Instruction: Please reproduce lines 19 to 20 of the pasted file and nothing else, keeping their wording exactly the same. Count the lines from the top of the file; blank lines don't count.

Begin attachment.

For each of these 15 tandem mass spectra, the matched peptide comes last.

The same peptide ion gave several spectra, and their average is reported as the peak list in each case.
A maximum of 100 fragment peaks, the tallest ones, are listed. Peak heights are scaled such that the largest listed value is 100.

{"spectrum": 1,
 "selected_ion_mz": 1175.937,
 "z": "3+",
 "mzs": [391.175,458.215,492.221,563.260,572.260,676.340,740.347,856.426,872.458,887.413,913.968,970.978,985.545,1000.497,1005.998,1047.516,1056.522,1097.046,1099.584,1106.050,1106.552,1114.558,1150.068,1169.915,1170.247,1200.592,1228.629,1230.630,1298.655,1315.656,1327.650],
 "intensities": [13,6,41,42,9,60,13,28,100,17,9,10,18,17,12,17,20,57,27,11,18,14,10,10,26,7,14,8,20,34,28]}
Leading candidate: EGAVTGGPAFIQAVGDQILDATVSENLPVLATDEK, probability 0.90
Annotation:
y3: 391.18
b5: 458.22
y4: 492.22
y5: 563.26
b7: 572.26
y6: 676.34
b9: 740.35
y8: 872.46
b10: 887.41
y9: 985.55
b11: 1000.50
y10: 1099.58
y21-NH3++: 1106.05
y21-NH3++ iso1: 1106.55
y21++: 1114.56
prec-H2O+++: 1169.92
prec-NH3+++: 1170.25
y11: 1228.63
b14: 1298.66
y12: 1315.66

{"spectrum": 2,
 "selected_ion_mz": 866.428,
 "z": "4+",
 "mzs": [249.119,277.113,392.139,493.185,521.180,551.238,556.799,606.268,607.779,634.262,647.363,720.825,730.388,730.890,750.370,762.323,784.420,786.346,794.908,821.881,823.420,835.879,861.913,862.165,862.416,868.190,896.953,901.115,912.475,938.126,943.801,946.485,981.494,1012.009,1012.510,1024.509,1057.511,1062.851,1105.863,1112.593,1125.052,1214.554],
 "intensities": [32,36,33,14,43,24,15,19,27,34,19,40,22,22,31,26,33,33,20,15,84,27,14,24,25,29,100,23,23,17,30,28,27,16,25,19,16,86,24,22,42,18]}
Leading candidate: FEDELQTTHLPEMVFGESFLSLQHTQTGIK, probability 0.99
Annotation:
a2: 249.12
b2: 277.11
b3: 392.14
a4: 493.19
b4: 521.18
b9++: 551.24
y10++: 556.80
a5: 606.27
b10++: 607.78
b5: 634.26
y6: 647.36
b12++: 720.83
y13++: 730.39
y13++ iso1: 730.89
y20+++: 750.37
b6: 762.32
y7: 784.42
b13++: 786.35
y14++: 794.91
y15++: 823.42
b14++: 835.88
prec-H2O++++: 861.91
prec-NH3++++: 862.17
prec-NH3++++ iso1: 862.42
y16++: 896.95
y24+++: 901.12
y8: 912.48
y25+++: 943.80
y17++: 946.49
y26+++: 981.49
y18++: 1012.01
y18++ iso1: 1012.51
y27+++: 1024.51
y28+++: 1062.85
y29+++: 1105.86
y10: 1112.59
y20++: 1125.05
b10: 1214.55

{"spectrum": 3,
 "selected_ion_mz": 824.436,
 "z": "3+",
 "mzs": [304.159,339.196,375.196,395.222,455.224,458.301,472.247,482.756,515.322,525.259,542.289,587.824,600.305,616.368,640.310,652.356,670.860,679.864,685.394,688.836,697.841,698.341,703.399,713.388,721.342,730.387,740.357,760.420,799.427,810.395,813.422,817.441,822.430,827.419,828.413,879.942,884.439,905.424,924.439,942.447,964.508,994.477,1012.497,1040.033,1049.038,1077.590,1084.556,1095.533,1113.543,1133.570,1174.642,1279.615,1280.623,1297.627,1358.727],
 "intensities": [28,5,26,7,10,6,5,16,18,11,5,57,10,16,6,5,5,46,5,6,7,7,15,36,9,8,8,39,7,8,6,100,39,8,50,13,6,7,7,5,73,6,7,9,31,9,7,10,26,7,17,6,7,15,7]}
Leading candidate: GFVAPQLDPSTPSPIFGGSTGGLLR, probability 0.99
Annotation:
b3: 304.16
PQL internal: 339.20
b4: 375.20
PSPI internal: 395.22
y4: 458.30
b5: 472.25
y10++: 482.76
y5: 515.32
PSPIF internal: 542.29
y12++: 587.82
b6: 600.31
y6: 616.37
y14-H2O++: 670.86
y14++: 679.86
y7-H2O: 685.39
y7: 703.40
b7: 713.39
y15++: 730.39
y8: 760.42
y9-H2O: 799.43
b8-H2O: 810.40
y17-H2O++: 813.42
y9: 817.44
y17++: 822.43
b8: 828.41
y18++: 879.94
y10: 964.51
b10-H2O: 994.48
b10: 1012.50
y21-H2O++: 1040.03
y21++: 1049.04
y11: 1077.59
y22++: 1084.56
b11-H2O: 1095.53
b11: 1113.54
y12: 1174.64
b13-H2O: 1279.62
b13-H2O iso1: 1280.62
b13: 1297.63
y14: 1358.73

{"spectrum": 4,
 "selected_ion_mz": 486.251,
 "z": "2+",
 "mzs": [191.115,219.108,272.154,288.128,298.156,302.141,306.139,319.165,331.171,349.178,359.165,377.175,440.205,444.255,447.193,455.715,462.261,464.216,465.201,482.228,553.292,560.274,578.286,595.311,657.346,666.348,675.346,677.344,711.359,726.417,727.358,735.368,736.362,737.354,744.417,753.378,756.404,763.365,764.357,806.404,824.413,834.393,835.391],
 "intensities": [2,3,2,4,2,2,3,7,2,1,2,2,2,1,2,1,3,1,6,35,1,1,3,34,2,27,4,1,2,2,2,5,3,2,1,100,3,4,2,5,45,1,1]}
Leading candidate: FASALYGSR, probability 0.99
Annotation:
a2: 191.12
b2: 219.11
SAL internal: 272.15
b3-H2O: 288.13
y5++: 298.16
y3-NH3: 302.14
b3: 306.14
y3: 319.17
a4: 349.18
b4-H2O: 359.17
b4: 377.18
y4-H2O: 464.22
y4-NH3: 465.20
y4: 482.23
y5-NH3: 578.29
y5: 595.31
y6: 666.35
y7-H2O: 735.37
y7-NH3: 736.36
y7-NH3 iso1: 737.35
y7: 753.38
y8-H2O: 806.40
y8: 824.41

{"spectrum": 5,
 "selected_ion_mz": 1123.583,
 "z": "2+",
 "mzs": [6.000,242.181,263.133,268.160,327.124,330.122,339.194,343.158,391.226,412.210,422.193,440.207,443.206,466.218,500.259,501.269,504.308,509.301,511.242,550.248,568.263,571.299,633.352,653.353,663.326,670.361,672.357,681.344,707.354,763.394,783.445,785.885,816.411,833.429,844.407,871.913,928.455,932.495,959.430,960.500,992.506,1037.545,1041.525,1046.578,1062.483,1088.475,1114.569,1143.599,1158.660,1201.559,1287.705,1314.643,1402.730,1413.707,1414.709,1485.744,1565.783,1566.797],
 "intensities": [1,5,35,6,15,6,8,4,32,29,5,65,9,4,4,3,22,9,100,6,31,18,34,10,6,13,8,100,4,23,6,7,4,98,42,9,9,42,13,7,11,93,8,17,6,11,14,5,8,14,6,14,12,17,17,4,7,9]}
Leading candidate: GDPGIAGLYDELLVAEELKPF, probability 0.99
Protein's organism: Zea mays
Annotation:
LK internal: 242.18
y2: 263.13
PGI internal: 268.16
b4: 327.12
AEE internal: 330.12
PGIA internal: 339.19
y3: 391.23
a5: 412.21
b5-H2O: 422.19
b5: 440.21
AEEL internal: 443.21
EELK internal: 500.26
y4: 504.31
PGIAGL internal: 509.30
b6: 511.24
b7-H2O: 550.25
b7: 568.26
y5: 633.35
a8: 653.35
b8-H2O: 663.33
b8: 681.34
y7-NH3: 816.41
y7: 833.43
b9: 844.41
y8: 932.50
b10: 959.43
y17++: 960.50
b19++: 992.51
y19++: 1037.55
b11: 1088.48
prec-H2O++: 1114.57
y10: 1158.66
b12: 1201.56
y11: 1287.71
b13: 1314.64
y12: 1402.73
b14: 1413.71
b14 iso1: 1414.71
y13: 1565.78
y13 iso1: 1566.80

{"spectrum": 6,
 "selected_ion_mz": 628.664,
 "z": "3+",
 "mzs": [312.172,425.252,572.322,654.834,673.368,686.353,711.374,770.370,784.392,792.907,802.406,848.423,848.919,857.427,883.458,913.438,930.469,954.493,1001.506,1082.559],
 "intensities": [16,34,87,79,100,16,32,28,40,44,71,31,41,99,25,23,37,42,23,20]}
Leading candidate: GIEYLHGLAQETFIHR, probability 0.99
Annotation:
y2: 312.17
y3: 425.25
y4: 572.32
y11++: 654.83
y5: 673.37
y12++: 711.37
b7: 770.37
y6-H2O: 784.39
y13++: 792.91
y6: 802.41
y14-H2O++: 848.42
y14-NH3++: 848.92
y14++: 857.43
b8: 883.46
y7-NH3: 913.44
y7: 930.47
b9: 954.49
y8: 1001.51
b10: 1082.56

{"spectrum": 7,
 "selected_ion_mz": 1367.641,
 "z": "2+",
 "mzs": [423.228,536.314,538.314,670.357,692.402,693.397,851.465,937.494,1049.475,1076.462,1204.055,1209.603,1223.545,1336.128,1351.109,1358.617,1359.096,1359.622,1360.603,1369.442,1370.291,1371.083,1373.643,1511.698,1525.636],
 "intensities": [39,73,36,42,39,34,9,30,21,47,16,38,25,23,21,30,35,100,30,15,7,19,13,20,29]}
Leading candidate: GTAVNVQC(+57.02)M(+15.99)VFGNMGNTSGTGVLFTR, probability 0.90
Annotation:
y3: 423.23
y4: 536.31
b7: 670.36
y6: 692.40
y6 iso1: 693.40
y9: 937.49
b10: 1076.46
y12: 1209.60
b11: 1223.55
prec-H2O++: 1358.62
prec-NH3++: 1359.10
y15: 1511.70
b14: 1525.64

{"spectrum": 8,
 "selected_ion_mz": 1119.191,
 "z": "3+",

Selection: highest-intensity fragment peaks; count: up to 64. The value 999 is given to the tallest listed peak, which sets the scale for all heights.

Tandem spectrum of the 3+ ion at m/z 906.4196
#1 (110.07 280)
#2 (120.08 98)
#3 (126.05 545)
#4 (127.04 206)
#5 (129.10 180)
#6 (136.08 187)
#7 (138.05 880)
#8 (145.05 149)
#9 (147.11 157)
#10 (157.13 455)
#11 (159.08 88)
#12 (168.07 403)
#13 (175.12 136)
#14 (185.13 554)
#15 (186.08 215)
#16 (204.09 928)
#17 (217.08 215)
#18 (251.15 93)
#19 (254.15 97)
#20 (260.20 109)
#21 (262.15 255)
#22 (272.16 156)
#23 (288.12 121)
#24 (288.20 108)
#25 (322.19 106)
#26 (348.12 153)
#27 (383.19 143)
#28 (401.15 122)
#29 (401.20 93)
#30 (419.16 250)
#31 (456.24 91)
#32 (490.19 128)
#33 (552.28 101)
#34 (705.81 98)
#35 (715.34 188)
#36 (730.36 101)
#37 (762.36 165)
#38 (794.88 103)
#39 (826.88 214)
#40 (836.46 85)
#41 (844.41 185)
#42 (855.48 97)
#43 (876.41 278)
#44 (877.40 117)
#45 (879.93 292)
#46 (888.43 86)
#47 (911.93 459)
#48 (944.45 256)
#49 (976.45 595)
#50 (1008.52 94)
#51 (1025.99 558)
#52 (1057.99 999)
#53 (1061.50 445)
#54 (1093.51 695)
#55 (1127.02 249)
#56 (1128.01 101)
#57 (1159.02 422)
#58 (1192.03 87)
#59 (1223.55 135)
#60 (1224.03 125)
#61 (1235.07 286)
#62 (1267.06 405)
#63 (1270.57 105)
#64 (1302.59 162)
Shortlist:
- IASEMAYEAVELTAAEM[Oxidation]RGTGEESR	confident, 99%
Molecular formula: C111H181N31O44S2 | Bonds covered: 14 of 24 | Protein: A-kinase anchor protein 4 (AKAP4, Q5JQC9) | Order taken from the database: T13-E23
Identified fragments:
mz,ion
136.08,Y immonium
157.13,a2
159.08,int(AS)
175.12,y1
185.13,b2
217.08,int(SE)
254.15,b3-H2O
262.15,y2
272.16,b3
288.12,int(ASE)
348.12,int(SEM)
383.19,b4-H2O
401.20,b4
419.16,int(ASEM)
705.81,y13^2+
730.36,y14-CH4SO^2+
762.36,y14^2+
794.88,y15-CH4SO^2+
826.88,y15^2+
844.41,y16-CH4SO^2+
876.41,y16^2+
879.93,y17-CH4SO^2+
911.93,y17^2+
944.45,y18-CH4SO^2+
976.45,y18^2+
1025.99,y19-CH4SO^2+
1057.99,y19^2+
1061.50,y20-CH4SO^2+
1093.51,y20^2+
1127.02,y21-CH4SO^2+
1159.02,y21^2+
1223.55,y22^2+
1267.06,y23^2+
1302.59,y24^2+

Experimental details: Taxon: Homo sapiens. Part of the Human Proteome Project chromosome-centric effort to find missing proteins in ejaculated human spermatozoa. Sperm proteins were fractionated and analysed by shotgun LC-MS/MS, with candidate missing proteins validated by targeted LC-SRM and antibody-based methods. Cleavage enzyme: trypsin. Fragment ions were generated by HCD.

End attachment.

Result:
b10: 887.41
y9: 985.55